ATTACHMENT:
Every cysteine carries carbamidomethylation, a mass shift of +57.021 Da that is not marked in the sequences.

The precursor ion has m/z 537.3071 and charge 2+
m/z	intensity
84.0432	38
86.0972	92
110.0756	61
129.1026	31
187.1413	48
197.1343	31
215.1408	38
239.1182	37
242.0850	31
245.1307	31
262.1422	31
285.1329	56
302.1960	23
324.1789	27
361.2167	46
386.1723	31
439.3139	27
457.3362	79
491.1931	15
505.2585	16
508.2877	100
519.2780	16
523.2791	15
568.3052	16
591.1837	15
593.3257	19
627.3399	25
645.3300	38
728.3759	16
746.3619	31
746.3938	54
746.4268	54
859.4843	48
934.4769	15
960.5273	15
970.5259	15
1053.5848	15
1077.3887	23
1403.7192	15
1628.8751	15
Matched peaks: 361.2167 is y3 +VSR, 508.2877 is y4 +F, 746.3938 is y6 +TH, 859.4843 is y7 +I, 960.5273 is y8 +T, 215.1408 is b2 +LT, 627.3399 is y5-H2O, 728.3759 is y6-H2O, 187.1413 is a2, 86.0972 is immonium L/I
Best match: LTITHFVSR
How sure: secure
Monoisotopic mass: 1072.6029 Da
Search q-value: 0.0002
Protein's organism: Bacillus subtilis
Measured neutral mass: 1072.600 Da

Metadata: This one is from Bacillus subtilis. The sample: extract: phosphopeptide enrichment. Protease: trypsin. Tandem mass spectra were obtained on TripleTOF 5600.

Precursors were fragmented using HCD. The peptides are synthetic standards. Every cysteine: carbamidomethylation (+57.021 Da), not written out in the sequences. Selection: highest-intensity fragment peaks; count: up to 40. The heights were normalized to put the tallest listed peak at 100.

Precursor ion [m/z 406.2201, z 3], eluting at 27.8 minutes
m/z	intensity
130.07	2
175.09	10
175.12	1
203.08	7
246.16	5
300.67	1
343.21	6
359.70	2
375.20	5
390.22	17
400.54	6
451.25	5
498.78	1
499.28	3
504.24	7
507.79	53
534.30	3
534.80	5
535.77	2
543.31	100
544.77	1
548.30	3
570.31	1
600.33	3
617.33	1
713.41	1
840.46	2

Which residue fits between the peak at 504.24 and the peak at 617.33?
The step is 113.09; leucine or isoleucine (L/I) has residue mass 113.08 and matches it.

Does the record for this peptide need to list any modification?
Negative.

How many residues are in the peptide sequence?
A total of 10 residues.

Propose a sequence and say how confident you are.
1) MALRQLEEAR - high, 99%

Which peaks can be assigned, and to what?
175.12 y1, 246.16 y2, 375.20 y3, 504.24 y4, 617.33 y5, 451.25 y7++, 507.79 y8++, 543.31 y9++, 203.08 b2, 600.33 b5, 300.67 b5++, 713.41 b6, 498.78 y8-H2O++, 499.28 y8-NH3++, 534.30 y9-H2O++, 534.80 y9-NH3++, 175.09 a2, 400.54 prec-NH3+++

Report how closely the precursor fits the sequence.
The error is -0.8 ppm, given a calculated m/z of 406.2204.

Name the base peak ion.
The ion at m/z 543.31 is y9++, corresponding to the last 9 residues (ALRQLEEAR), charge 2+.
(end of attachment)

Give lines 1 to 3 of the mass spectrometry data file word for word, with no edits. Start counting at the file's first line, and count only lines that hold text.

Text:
Every cysteine carries carbamidomethylation, a mass shift of +57.021 Da that is not marked in the sequences.

The precursor ion has m/z 537.3071 and charge 2+
m/z	intensity